At the top of a hill off a rugged canyon in Malibu, photographer Bryce Duffy’s home and studio commands a stunning view of the sparkling blue Pacific. He and his wife Bianca recently relocated from Hollywood to be closer to his favorite surfing beaches. Now his drive is merely minutes, avoiding the usual Los Angeles freeway shuffle one must navigate to arrive anywhere in the City of Angels. And it’s a far cry from Canada’s British Columbia where he was born and raised, but given that nearly two-thirds of his work is on location, it makes sense. It also provides a great setting for the dinner parties he likes to host. The man is serious about cooking.
The house is sparsely furnished, still in the move-in phase. His office, adjacent to an open dining area, is mostly occupied by a striking desk, used by Christian Bale’s serial killer in the film American Psycho. “I had just purchased it and the prop buyer for the film came into the store where I bought it and wanted to use it, so we rented it to them for the film,” Duffy says. The piece lends a certain gravitas to a glass wall open to a sweep of coastline. At the back of the house is a studio with a separate bath and entrance that serves as his post-production studio, that opens to an outdoor dining area.
Edgar, his “pet no pet”—a remarkably life-like rubber lizard—sits on a bookshelf. Edgar accompanies Bryce and Bianca on travels and is likely his easiest model. Though not much seems to faze Duffy; tanned and bearded, the 37-year-old has a laid-back surfer’s approach to life, but jumps into action after the phone rings three times. He’s in and out of his office in two minutes, wrapping up a scheduling conflict.
As for photography, he says the first cue was watching his mom: “My mom was a amateur photographer; she had a Voigtländer rangefinder, and took it everywhere,” he relates. “There are amazing photographs of my brother and my childhood, growing up. I was probably fascinated by the mechanics of it as much as anything. I hated posing for pictures. I still do,” Duffy says, with a wry grin. “As a child, I was very much interested in outdoor pursuits and hurting myself. I was always building tree forts and jumping out of them, riding or jumping BMX bikes and all kinds of crazy adventure sort of stuff.”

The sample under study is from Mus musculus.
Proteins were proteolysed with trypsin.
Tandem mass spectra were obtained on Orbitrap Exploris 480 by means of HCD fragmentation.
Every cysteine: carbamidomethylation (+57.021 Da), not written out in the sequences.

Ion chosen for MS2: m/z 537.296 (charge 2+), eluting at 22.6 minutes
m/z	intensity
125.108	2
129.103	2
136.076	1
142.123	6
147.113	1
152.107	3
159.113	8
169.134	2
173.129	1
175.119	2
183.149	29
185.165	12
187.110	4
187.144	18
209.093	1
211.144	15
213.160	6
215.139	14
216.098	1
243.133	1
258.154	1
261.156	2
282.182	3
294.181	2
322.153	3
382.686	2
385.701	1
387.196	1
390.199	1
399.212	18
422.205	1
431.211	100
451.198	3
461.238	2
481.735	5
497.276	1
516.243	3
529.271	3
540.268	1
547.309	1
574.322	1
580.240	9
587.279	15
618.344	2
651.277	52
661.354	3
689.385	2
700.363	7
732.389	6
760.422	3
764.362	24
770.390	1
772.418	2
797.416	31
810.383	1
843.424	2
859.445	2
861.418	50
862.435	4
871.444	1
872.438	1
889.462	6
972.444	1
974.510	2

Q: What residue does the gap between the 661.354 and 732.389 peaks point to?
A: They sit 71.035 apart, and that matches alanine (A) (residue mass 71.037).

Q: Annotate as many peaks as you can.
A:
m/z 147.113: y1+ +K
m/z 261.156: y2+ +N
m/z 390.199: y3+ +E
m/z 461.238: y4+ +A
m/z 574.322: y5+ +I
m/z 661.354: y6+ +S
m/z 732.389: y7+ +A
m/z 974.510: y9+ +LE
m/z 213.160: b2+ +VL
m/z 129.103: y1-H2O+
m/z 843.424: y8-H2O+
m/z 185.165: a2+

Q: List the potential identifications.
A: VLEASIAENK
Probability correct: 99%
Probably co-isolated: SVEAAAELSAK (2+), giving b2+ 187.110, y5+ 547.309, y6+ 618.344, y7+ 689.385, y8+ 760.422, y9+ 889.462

His mother also introduced him to cooking—he and his brother were each responsible for cooking dinner once a week—honing his culinary skills at an early age and inspiring his love of it. “Photography has a mix of art and science; cooking is a lot like that too,” he says.
In high school, when Duffy became serious about photography, his parents gave him a Pentax. “That gave me a really good excuse to skip a lot of my junior and senior high school classes, spending time in the darkroom,” he quips. It wasn’t until late in high school, inspired by documentary photography, that he began to think of photography as a job possibility.
Duffy attended Ryerson University in Toronto, transferring in after two years of working full-time for a small newspaper in Vancouver. While still at university, he started working for the Globe & Mail. His first assignment was to photograph Margaret Thatcher, which produced a portrait he considers a career touchstone.
Work drove his move to the U.S. “I left Toronto after meeting up with Marcel Saba in New York and joining his agency SABA in 2000. Rather than move to New York, my wife and I decided to head to the West Coast. Never having spent much time in L.A., only brief visits for shoots, I was initially not interested in living there and thought San Francisco would be more my speed,” Duffy remembers. “After two years in San Francisco the travel schedule (home three months out of that time) was beginning to wear on me. As I was regularly going to L.A. to shoot, by relocating there I would at least be traveling a bit less. I also started to get to know the city better and it was growing on me.
“I was being represented by Deborah Schwartz at DS Reps, and thought being in the same city as my rep, after my long-distance relationship with SABA, would also be a real plus. It’s funny, L.A. has this undeserved bad reputation perpetuated mostly, I would say, by people who don’t know the city. I find it to be an amazing, creative, inspiring place where you can really find almost any kind of community that you are looking for,” he explains. “I photographed Werner Herzog, one of my favorite directors, last year, and we were talking about Los Angeles. He went on about how he found it to be this cultural center and how his world is populated by architects and mathematicians and that it contained none of the L.A. clichés. It was after that conversation that I turned a corner and really embraced this place as my home.”